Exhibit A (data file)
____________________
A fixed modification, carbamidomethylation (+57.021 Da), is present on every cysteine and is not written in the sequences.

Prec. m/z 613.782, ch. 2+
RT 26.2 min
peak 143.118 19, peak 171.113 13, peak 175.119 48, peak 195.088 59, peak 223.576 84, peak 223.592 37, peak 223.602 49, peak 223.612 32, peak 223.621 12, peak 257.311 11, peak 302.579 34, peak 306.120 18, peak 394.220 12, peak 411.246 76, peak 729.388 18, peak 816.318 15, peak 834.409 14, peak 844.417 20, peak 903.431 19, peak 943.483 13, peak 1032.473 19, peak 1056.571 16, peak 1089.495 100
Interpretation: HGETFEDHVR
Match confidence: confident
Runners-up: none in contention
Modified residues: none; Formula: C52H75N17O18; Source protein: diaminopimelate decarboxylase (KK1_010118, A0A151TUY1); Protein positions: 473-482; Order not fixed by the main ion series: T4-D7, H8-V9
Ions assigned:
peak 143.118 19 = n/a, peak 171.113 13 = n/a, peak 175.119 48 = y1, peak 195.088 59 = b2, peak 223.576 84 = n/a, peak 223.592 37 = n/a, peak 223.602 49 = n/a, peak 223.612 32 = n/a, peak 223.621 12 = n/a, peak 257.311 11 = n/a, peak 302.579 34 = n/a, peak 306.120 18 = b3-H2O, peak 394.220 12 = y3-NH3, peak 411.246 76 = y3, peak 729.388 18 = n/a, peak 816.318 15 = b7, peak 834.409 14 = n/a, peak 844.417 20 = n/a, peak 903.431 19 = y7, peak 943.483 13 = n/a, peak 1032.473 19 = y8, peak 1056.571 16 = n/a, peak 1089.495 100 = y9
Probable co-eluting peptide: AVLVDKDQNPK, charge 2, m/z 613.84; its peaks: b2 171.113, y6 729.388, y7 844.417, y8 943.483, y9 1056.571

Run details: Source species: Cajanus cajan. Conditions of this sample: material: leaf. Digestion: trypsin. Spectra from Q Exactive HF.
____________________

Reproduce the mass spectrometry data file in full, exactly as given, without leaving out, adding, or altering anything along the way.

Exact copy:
A fixed modification, carbamidomethylation (+57.021 Da), is present on every cysteine and is not written in the sequences.

Prec. m/z 613.782, ch. 2+
RT 26.2 min
peak 143.118 19, peak 171.113 13, peak 175.119 48, peak 195.088 59, peak 223.576 84, peak 223.592 37, peak 223.602 49, peak 223.612 32, peak 223.621 12, peak 257.311 11, peak 302.579 34, peak 306.120 18, peak 394.220 12, peak 411.246 76, peak 729.388 18, peak 816.318 15, peak 834.409 14, peak 844.417 20, peak 903.431 19, peak 943.483 13, peak 1032.473 19, peak 1056.571 16, peak 1089.495 100
Interpretation: HGETFEDHVR
Match confidence: confident
Runners-up: none in contention
Modified residues: none; Formula: C52H75N17O18; Source protein: diaminopimelate decarboxylase (KK1_010118, A0A151TUY1); Protein positions: 473-482; Order not fixed by the main ion series: T4-D7, H8-V9
Ions assigned:
peak 143.118 19 = n/a, peak 171.113 13 = n/a, peak 175.119 48 = y1, peak 195.088 59 = b2, peak 223.576 84 = n/a, peak 223.592 37 = n/a, peak 223.602 49 = n/a, peak 223.612 32 = n/a, peak 223.621 12 = n/a, peak 257.311 11 = n/a, peak 302.579 34 = n/a, peak 306.120 18 = b3-H2O, peak 394.220 12 = y3-NH3, peak 411.246 76 = y3, peak 729.388 18 = n/a, peak 816.318 15 = b7, peak 834.409 14 = n/a, peak 844.417 20 = n/a, peak 903.431 19 = y7, peak 943.483 13 = n/a, peak 1032.473 19 = y8, peak 1056.571 16 = n/a, peak 1089.495 100 = y9
Probable co-eluting peptide: AVLVDKDQNPK, charge 2, m/z 613.84; its peaks: b2 171.113, y6 729.388, y7 844.417, y8 943.483, y9 1056.571

Run details: Source species: Cajanus cajan. Conditions of this sample: material: leaf. Digestion: trypsin. Spectra from Q Exactive HF.